With the ID.Generation, VW has brought over-the-air updating to key system software of its battery electric vehicles. This process updates the MIB-3 user interface, various electrical control unit software, and importantly, the traction inverter and other important software giving your ID its personality.
Every European car v-logger seems to feel he (it’s almost always a he) should make an ID.Software Version 3 update video. But I’ll bet not a one of them has actually applied an update to an ID.3 or ID.4. Why, because they almost always use a press vehicle to make the video and not their personal daily driver.
So I spent some quality time with the Duck to find this actual page of information from the actual VW folk and not the 10 insanely great ways to update your VW’s software people. You know them. The ones killing the Internet for enthusiasts or just the actually curious. Following the break, the link and some highlights.
A short note to update you on a couple of Millennium Falcon things, dog happens and the scary 12 V battery message.
As you can see, Millennium Falcon has plenty of room for a greyhound or two. I’ve been riding back here as I can muscle up pretty easily. Missy is riding row two as she has trouble making the back in the carport. Miss this leap and you can tear your hip capsule, a serious, possibly life-ending injury. It happens as we get older (after 10).
Anyway, the staff was opening the driver door to retrieve something like the USB car tunes button. I tried to board crawling under the wheel and over the console and got a trotter in the open phone pooka. Pooka can be Celtic for spirits of one sort or another (but not the potable kind). Or it can be submarine/Navy for a small storage space. The phone shelf is an example of the latter.
The antenna assembly snaps in with a plastic flange supporting it. A thin plastic flange. After all, normal load is well less than 1 Kg. But a dog paw fits through the roll-top easily. And the sliding top exposes the phone shelf a bit. Enough for a big 40 Kilo beast to trod on it. Crunch. USB unplugged. All passenger USB out. WiFi out. Phone charging out. Oh, and it is a $600 part! The working parts are fine. Checkered Flag VW reconnected the WiFi and USB and stuffed some cardboard under to raise the shelf to usable. Just the stupid mounting flange failed.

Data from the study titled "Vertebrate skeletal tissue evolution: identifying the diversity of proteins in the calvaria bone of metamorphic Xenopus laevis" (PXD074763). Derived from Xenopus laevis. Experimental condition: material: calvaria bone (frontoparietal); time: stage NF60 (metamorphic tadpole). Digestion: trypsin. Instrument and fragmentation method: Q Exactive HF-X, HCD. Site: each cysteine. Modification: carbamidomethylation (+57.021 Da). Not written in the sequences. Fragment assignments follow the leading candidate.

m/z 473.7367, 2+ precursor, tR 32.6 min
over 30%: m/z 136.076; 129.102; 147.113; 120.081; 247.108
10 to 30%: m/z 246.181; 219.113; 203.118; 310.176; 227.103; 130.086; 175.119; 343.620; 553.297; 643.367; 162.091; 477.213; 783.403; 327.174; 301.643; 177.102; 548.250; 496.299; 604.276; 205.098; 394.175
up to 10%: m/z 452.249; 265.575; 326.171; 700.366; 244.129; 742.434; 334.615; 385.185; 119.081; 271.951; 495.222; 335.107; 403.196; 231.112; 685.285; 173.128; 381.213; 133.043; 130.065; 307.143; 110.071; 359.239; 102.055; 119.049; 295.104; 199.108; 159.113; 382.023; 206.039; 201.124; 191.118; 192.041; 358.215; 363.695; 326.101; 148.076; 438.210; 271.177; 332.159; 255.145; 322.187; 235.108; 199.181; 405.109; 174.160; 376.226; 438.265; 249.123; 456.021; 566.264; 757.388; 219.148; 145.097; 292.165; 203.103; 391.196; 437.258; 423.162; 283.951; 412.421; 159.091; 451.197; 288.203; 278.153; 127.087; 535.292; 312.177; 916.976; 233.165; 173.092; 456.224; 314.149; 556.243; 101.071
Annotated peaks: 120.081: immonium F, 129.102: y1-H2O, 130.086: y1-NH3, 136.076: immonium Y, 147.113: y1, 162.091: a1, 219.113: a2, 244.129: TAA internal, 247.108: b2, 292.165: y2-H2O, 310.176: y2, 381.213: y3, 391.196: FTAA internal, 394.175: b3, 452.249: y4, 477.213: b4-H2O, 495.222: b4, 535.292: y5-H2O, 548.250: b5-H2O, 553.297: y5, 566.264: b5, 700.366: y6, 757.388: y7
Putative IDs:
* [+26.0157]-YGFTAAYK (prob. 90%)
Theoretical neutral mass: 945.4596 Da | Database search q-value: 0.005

Really, don’t VW engineers have dogs? Don’t they take their dogs about in the test vehicles? Don’t they note and fix the rough bits? I suspect VW engineers have basket-riding bag rats, not manly dogs like me that ride loose.
The Falcon was in space dock for a few days without travel as tourists were crawling over the beach and church was ditched to sleep-in. So the Falcon’s 12 V battery ran down enough to need a charge. I (Dave writes) hop in to go grocery shopping to top up on summer fruit and pantry supplies. I put Falcon in start and a scary message about HV electrical trouble greets me. I watch the car complete POST and come to READY with full power available. WTF, VW?
I drive down to Wegmans for a shop, about 20 minutes underway, park, and go in. I return after shopping to drive to a second supermarket to complete my list. (Wegmans is wonderful but they never have Rao’s Sausage and Mushroom sauce. That’s the best of the lot, meaty with a minimum of meat and lots of button mushroom slices.)
Falcon starts without messages. The HV trouble annunciator is cleared as a short drive remedied whatever was the matter. Apparently, Millennium Falcon needs regular exercise.
More about EV Batteries
There are at least two, the HV battery that runs almost everything and a 12 V aux battery that runs the locks, HMI displays and processors, lights, and stuff that you need to get in the car and start up the HV system and the 12 V inverter that powers all the accessories underway. Once the HV power electronics are going, the HV to 12 V inverter charges the 12 V aux battery that keeps the car alert between trips.
The 12 V aux battery is a deep cycle marine battery, usually small frame size, that normally powers sailing vessel amenities when the engines are secured. These are very similar to trolling motor batteries used by bass fishermen to maneuver around a fishing hole. They are made to supply moderate current for a long time and to be discharged fully and recharged.
These batteries have a short service life because the charge/discharge cycles cause the plate structure to change and plate bridging can occur. They have been a reliability sore spot for most EV brands. Even Tesla.
Most famously, a 12 V aux battery made James May walk when he returned to his Tesla Model S as lock-down was ending. James May, being a YouTube film maker, made a little film showing with James May understated irony the pains needed to uncover the Model S aux battery for jumping or replacement.
Tesla buried the battery out of sight under the bonnet trim. And to remove one plastic trim bit required pulling a T-handle cord that could be reached only by removing a front wheel. Oh, there were two lanyards to pull, one in each wheel well. Who would think you should need to lift the vehicle to replace a regular 12 V battery? Tesla, obviously.
So duly embarrassed, Tesla designed a replacement Lithium iron phosphate replacement battery in a nice little aluminum box that should last the life of the vehicle. More likely, the life of several batteries as the cells chosen have a much longer lifetime that the traction battery cells.